Call or click now!
Crucial to all direct-response TV efforts is the industry’s mantra-the call to action. At the end of the day, the primary goal of most infomercials is not to build brand recognition but to motivate the viewer to act, whether that means to buy something or go somewhere.
Every direct-response TV segment includes a toll-free number or Web address or both. Typically incentives are part of the equation. For instance, depending on the cable station airing it, Excite@Home’s infomercial touts offers ranging from free installation to three-month subscriptions at no cost.
“Now that the chips are down, accountability is no longer an option-it’s a requirement,” says Lee Frederiksen, founder and CEO of the Frederiksen Group, the Falls Church, Va.-based direct-response marketing firm that created “The Monster Show.”
Creating a high-style infomercial with compelling images and narrative was not Mercedes-Benz’s only aim. The company also wanted to send people to the Web. Throughout the 30-minute segment, viewers are directed to find out more about Starmark through both a toll-free number and the Starmark Website.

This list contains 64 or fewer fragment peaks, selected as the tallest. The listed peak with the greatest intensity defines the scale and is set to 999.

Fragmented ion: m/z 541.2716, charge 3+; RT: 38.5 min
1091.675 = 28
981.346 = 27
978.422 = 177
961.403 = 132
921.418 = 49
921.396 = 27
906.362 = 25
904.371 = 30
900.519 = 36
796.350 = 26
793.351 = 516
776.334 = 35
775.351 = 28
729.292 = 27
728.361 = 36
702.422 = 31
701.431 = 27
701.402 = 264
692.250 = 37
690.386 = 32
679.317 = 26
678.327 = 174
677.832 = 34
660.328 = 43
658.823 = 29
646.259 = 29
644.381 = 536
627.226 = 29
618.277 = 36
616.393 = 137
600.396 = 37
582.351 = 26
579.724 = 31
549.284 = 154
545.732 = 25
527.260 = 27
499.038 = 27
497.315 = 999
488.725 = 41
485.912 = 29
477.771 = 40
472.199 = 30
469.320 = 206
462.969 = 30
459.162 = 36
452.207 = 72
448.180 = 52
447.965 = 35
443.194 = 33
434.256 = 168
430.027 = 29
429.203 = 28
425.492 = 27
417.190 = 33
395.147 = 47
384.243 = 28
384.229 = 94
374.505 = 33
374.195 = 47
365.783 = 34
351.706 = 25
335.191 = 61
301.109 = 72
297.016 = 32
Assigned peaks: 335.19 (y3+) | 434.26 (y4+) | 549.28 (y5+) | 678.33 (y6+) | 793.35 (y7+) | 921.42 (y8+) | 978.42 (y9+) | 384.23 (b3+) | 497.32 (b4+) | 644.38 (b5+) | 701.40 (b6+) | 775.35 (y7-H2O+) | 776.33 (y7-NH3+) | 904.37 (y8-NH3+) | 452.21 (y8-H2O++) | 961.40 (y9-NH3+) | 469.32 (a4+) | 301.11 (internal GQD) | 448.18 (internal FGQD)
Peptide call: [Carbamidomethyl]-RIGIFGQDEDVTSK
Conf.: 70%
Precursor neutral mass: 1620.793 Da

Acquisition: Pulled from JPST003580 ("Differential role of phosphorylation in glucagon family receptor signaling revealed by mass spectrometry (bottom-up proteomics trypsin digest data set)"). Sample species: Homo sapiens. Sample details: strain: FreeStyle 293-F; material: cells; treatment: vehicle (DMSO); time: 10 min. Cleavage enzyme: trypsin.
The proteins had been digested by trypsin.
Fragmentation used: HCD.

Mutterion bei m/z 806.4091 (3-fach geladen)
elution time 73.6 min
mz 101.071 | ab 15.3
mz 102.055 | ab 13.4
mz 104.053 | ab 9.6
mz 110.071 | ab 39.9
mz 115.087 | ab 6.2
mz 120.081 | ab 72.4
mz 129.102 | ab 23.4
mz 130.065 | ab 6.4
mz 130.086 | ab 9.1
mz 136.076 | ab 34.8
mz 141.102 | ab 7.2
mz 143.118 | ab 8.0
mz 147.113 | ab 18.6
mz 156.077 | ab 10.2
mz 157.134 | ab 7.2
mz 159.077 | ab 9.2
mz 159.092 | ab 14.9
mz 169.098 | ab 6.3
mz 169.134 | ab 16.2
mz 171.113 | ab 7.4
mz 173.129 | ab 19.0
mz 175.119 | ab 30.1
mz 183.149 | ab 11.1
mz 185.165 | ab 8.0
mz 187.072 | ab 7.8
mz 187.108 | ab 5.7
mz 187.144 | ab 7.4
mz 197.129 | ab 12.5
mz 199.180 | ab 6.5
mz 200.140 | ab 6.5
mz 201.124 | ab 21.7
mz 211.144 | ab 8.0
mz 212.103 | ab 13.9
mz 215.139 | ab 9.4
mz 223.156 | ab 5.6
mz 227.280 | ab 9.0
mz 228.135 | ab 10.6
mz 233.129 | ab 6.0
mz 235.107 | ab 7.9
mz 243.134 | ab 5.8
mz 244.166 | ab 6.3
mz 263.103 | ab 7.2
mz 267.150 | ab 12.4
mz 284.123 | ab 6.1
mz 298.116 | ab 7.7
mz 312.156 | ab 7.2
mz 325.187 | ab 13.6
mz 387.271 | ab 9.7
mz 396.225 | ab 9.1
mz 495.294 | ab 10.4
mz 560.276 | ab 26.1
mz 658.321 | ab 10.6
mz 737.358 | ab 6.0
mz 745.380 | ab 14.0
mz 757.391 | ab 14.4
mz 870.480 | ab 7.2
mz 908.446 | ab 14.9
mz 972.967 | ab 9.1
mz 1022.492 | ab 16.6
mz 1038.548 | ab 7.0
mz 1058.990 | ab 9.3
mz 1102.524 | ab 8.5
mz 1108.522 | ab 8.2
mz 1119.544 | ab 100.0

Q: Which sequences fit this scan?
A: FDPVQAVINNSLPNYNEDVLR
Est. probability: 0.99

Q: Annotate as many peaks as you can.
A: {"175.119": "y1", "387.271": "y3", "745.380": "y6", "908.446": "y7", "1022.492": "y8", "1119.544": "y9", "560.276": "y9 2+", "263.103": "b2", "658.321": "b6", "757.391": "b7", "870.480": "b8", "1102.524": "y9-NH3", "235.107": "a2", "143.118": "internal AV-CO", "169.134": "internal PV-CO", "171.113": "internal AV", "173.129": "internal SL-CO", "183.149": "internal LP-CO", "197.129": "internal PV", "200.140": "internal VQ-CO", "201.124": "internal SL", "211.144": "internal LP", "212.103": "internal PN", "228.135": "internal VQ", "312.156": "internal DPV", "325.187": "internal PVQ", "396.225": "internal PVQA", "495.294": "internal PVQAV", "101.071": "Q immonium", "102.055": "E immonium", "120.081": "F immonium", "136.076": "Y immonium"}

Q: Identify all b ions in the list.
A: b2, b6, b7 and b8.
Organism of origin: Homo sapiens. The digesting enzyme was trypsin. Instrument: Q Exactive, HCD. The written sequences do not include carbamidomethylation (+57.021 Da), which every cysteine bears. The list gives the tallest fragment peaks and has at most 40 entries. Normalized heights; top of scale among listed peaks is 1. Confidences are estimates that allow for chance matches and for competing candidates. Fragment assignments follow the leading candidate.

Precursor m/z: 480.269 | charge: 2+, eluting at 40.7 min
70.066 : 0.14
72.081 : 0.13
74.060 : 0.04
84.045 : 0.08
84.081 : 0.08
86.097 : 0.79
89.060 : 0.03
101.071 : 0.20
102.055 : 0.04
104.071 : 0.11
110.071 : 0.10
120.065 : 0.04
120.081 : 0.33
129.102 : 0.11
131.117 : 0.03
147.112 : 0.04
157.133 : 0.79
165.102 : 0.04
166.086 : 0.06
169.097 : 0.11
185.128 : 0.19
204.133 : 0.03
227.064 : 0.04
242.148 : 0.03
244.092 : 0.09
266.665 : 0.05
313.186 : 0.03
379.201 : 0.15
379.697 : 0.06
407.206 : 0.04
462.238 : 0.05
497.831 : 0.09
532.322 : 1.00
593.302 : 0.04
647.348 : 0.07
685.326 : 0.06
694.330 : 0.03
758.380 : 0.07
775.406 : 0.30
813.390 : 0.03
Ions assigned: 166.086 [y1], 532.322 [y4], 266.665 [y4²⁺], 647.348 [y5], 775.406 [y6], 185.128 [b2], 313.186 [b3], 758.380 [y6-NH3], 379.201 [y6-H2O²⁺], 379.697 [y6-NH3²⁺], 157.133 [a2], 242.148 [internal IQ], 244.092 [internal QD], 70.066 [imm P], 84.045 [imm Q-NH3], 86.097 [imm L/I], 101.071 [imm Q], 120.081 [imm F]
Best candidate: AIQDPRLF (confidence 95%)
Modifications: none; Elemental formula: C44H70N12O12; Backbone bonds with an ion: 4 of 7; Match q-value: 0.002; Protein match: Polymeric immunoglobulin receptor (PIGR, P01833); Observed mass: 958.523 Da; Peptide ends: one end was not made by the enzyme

“What really blew us away was how frequently people actually chose the Website to respond as opposed to the phone,” Keogh says. “We were absolutely expecting it to be 85 percent phone and 15 percent Web. Instead, it flipped in the other direction: 70 percent of respondents used the Website instead of the phone.”
Through its two roughly month-long runs, Mercedes-Benz’s infomercial garnered responses from 30,000 viewers. To be considered a respondent by Mercedes-Benz did not mean just clicking at the site or placing a call. It entailed providing accurate information that included the respondents’ names, phone numbers, addresses, both snail mail and email (when applicable) addresses, as well as indicating if they were interested in additional information. “Once they said yes, we then sent them a package which was an incentive for them to go take a test drive,” Keogh says.
Mercedes-Benz is still calculating how those numbers translated into actual sales, but the number of respondents exceeded company expectations, Keogh says. In fact, Mercedes was so pleased with direct-response television that it retailored its infomercial into two shorter 30- and 60-second versions, which are slated to air this summer. Keogh expects the longer version to air again.
Beyond providing the time to demonstrate a product or service or tell an involved story, infomercials also offer advertisers a feature missing from splashy 30-second spots: mechanisms for measuring results.
Historically, gauging the success of an infomercial has entailed determining how many viewers called a toll-free number. Today, while calls still remain the predominant measuring stick, advertisers are relying more and more on Websites for that.